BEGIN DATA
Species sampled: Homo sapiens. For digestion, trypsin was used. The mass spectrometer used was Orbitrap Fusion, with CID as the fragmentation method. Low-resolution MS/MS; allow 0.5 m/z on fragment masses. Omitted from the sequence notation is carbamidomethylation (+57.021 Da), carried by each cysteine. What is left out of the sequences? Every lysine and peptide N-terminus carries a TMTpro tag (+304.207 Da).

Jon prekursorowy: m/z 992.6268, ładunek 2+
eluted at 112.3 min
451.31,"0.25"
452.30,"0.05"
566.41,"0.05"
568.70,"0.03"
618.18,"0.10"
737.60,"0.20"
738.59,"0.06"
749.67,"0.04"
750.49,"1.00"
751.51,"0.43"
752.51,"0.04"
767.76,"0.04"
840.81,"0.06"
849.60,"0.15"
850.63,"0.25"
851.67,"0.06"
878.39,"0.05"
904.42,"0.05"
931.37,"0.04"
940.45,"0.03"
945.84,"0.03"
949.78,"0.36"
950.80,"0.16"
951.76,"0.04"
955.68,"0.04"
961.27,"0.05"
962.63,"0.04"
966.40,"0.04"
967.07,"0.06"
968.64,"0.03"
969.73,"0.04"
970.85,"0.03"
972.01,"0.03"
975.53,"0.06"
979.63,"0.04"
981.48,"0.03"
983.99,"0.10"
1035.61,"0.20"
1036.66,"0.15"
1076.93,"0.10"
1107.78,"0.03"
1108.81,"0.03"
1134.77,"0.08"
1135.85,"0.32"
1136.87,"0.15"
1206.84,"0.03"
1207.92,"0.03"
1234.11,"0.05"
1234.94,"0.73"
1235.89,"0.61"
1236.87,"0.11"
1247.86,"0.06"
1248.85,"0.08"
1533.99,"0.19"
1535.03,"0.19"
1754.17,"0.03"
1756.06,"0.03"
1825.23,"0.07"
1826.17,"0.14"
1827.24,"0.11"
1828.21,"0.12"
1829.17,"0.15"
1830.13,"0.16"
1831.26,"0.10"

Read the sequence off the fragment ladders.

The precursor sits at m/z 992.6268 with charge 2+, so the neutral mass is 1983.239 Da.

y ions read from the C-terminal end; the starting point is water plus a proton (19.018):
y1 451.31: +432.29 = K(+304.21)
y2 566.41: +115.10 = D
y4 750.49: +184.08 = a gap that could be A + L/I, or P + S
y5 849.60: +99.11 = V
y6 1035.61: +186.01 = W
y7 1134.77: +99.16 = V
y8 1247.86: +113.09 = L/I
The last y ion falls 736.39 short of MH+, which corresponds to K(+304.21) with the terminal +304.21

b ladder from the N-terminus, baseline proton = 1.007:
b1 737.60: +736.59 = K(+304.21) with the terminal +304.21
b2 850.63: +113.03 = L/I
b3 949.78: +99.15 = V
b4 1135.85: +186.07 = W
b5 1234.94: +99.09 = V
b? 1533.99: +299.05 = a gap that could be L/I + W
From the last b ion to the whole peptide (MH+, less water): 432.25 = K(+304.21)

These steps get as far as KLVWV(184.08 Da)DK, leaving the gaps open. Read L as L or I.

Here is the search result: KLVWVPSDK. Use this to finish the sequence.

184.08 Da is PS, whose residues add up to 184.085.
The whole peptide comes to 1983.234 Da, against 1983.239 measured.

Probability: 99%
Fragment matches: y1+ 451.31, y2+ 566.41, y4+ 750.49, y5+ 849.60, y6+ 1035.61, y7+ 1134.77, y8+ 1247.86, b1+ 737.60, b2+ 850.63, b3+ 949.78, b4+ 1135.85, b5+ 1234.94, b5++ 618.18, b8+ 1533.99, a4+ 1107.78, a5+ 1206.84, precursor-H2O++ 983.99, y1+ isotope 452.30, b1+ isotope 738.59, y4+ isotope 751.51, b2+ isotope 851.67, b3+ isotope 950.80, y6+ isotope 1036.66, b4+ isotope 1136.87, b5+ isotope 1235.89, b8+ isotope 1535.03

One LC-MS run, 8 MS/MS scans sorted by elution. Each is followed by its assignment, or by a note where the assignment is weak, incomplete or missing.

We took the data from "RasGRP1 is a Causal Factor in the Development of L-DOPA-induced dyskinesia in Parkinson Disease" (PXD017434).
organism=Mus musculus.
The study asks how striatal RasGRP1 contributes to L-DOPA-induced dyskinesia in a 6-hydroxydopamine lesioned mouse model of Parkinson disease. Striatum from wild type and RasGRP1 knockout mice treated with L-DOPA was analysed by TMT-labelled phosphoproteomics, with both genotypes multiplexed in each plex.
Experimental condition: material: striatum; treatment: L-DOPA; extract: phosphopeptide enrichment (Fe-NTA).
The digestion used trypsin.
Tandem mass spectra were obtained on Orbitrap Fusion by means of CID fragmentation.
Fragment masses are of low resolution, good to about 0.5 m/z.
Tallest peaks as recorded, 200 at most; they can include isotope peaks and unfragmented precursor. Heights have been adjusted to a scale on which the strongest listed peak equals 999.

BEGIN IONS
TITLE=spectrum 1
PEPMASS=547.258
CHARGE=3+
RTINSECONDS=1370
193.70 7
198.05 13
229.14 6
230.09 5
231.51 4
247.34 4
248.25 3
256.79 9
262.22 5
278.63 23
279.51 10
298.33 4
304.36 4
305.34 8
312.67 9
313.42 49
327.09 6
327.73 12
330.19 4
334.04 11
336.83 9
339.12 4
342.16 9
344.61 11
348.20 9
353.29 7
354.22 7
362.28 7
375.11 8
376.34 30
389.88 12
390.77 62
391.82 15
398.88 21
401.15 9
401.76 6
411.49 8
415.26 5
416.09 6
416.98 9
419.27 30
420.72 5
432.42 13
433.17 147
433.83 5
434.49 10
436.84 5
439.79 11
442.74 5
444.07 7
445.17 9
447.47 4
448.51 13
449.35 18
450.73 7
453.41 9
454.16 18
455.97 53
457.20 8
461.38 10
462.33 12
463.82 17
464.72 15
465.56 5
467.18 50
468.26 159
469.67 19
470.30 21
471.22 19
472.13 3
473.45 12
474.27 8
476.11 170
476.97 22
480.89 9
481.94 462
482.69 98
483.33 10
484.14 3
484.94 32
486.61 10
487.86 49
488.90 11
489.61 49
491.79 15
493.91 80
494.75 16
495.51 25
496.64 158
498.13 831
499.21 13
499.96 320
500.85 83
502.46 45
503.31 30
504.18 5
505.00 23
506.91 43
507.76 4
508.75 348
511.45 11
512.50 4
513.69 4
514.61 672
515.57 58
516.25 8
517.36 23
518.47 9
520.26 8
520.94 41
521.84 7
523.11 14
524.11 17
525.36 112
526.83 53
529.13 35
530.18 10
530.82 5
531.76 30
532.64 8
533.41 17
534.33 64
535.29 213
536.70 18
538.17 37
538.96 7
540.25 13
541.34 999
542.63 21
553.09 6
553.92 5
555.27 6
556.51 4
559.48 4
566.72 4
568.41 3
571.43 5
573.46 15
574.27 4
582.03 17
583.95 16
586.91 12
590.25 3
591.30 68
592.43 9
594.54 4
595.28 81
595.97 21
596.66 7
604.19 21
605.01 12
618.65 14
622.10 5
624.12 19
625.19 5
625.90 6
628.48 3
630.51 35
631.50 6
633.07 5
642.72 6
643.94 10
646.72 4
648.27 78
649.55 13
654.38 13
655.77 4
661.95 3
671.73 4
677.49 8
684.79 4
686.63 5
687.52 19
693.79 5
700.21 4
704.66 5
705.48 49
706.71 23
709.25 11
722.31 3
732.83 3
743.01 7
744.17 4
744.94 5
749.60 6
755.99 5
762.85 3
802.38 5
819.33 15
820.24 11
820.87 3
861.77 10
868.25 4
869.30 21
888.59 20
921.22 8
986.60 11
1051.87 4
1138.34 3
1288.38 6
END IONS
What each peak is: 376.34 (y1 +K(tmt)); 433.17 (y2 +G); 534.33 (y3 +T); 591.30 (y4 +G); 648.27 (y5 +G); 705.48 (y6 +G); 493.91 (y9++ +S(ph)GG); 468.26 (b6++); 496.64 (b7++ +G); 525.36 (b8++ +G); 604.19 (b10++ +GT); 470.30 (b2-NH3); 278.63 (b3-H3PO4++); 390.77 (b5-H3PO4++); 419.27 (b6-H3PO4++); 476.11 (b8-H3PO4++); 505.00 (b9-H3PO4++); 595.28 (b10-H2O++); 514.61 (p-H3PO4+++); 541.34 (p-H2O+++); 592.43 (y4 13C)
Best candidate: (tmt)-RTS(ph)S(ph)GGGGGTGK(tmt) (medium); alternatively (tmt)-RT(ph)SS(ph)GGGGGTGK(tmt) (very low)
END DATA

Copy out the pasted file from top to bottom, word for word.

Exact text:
Species sampled: Homo sapiens. For digestion, trypsin was used. The mass spectrometer used was Orbitrap Fusion, with CID as the fragmentation method. Low-resolution MS/MS; allow 0.5 m/z on fragment masses. Omitted from the sequence notation is carbamidomethylation (+57.021 Da), carried by each cysteine. What is left out of the sequences? Every lysine and peptide N-terminus carries a TMTpro tag (+304.207 Da).

Jon prekursorowy: m/z 992.6268, ładunek 2+
eluted at 112.3 min
451.31,"0.25"
452.30,"0.05"
566.41,"0.05"
568.70,"0.03"
618.18,"0.10"
737.60,"0.20"
738.59,"0.06"
749.67,"0.04"
750.49,"1.00"
751.51,"0.43"
752.51,"0.04"
767.76,"0.04"
840.81,"0.06"
849.60,"0.15"
850.63,"0.25"
851.67,"0.06"
878.39,"0.05"
904.42,"0.05"
931.37,"0.04"
940.45,"0.03"
945.84,"0.03"
949.78,"0.36"
950.80,"0.16"
951.76,"0.04"
955.68,"0.04"
961.27,"0.05"
962.63,"0.04"
966.40,"0.04"
967.07,"0.06"
968.64,"0.03"
969.73,"0.04"
970.85,"0.03"
972.01,"0.03"
975.53,"0.06"
979.63,"0.04"
981.48,"0.03"
983.99,"0.10"
1035.61,"0.20"
1036.66,"0.15"
1076.93,"0.10"
1107.78,"0.03"
1108.81,"0.03"
1134.77,"0.08"
1135.85,"0.32"
1136.87,"0.15"
1206.84,"0.03"
1207.92,"0.03"
1234.11,"0.05"
1234.94,"0.73"
1235.89,"0.61"
1236.87,"0.11"
1247.86,"0.06"
1248.85,"0.08"
1533.99,"0.19"
1535.03,"0.19"
1754.17,"0.03"
1756.06,"0.03"
1825.23,"0.07"
1826.17,"0.14"
1827.24,"0.11"
1828.21,"0.12"
1829.17,"0.15"
1830.13,"0.16"
1831.26,"0.10"

Read the sequence off the fragment ladders.

The precursor sits at m/z 992.6268 with charge 2+, so the neutral mass is 1983.239 Da.

y ions read from the C-terminal end; the starting point is water plus a proton (19.018):
y1 451.31: +432.29 = K(+304.21)
y2 566.41: +115.10 = D
y4 750.49: +184.08 = a gap that could be A + L/I, or P + S
y5 849.60: +99.11 = V
y6 1035.61: +186.01 = W
y7 1134.77: +99.16 = V
y8 1247.86: +113.09 = L/I
The last y ion falls 736.39 short of MH+, which corresponds to K(+304.21) with the terminal +304.21

b ladder from the N-terminus, baseline proton = 1.007:
b1 737.60: +736.59 = K(+304.21) with the terminal +304.21
b2 850.63: +113.03 = L/I
b3 949.78: +99.15 = V
b4 1135.85: +186.07 = W
b5 1234.94: +99.09 = V
b? 1533.99: +299.05 = a gap that could be L/I + W
From the last b ion to the whole peptide (MH+, less water): 432.25 = K(+304.21)

These steps get as far as KLVWV(184.08 Da)DK, leaving the gaps open. Read L as L or I.

Here is the search result: KLVWVPSDK. Use this to finish the sequence.

184.08 Da is PS, whose residues add up to 184.085.
The whole peptide comes to 1983.234 Da, against 1983.239 measured.

Probability: 99%
Fragment matches: y1+ 451.31, y2+ 566.41, y4+ 750.49, y5+ 849.60, y6+ 1035.61, y7+ 1134.77, y8+ 1247.86, b1+ 737.60, b2+ 850.63, b3+ 949.78, b4+ 1135.85, b5+ 1234.94, b5++ 618.18, b8+ 1533.99, a4+ 1107.78, a5+ 1206.84, precursor-H2O++ 983.99, y1+ isotope 452.30, b1+ isotope 738.59, y4+ isotope 751.51, b2+ isotope 851.67, b3+ isotope 950.80, y6+ isotope 1036.66, b4+ isotope 1136.87, b5+ isotope 1235.89, b8+ isotope 1535.03

One LC-MS run, 8 MS/MS scans sorted by elution. Each is followed by its assignment, or by a note where the assignment is weak, incomplete or missing.

We took the data from "RasGRP1 is a Causal Factor in the Development of L-DOPA-induced dyskinesia in Parkinson Disease" (PXD017434).
organism=Mus musculus.
The study asks how striatal RasGRP1 contributes to L-DOPA-induced dyskinesia in a 6-hydroxydopamine lesioned mouse model of Parkinson disease. Striatum from wild type and RasGRP1 knockout mice treated with L-DOPA was analysed by TMT-labelled phosphoproteomics, with both genotypes multiplexed in each plex.
Experimental condition: material: striatum; treatment: L-DOPA; extract: phosphopeptide enrichment (Fe-NTA).
The digestion used trypsin.
Tandem mass spectra were obtained on Orbitrap Fusion by means of CID fragmentation.
Fragment masses are of low resolution, good to about 0.5 m/z.
Tallest peaks as recorded, 200 at most; they can include isotope peaks and unfragmented precursor. Heights have been adjusted to a scale on which the strongest listed peak equals 999.

BEGIN IONS
TITLE=spectrum 1
PEPMASS=547.258
CHARGE=3+
RTINSECONDS=1370
193.70 7
198.05 13
229.14 6
230.09 5
231.51 4
247.34 4
248.25 3
256.79 9
262.22 5
278.63 23
279.51 10
298.33 4
304.36 4
305.34 8
312.67 9
313.42 49
327.09 6
327.73 12
330.19 4
334.04 11
336.83 9
339.12 4
342.16 9
344.61 11
348.20 9
353.29 7
354.22 7
362.28 7
375.11 8
376.34 30
389.88 12
390.77 62
391.82 15
398.88 21
401.15 9
401.76 6
411.49 8
415.26 5
416.09 6
416.98 9
419.27 30
420.72 5
432.42 13
433.17 147
433.83 5
434.49 10
436.84 5
439.79 11
442.74 5
444.07 7
445.17 9
447.47 4
448.51 13
449.35 18
450.73 7
453.41 9
454.16 18
455.97 53
457.20 8
461.38 10
462.33 12
463.82 17
464.72 15
465.56 5
467.18 50
468.26 159
469.67 19
470.30 21
471.22 19
472.13 3
473.45 12
474.27 8
476.11 170
476.97 22
480.89 9
481.94 462
482.69 98
483.33 10
484.14 3
484.94 32
486.61 10
487.86 49
488.90 11
489.61 49
491.79 15
493.91 80
494.75 16
495.51 25
496.64 158
498.13 831
499.21 13
499.96 320
500.85 83
502.46 45
503.31 30
504.18 5
505.00 23
506.91 43
507.76 4
508.75 348
511.45 11
512.50 4
513.69 4
514.61 672
515.57 58
516.25 8
517.36 23
518.47 9
520.26 8
520.94 41
521.84 7
523.11 14
524.11 17
525.36 112
526.83 53
529.13 35
530.18 10
530.82 5
531.76 30
532.64 8
533.41 17
534.33 64
535.29 213
536.70 18
538.17 37
538.96 7
540.25 13
541.34 999
542.63 21
553.09 6
553.92 5
555.27 6
556.51 4
559.48 4
566.72 4
568.41 3
571.43 5
573.46 15
574.27 4
582.03 17
583.95 16
586.91 12
590.25 3
591.30 68
592.43 9
594.54 4
595.28 81
595.97 21
596.66 7
604.19 21
605.01 12
618.65 14
622.10 5
624.12 19
625.19 5
625.90 6
628.48 3
630.51 35
631.50 6
633.07 5
642.72 6
643.94 10
646.72 4
648.27 78
649.55 13
654.38 13
655.77 4
661.95 3
671.73 4
677.49 8
684.79 4
686.63 5
687.52 19
693.79 5
700.21 4
704.66 5
705.48 49
706.71 23
709.25 11
722.31 3
732.83 3
743.01 7
744.17 4
744.94 5
749.60 6
755.99 5
762.85 3
802.38 5
819.33 15
820.24 11
820.87 3
861.77 10
868.25 4
869.30 21
888.59 20
921.22 8
986.60 11
1051.87 4
1138.34 3
1288.38 6
END IONS
What each peak is: 376.34 (y1 +K(tmt)); 433.17 (y2 +G); 534.33 (y3 +T); 591.30 (y4 +G); 648.27 (y5 +G); 705.48 (y6 +G); 493.91 (y9++ +S(ph)GG); 468.26 (b6++); 496.64 (b7++ +G); 525.36 (b8++ +G); 604.19 (b10++ +GT); 470.30 (b2-NH3); 278.63 (b3-H3PO4++); 390.77 (b5-H3PO4++); 419.27 (b6-H3PO4++); 476.11 (b8-H3PO4++); 505.00 (b9-H3PO4++); 595.28 (b10-H2O++); 514.61 (p-H3PO4+++); 541.34 (p-H2O+++); 592.43 (y4 13C)
Best candidate: (tmt)-RTS(ph)S(ph)GGGGGTGK(tmt) (medium); alternatively (tmt)-RT(ph)SS(ph)GGGGGTGK(tmt) (very low)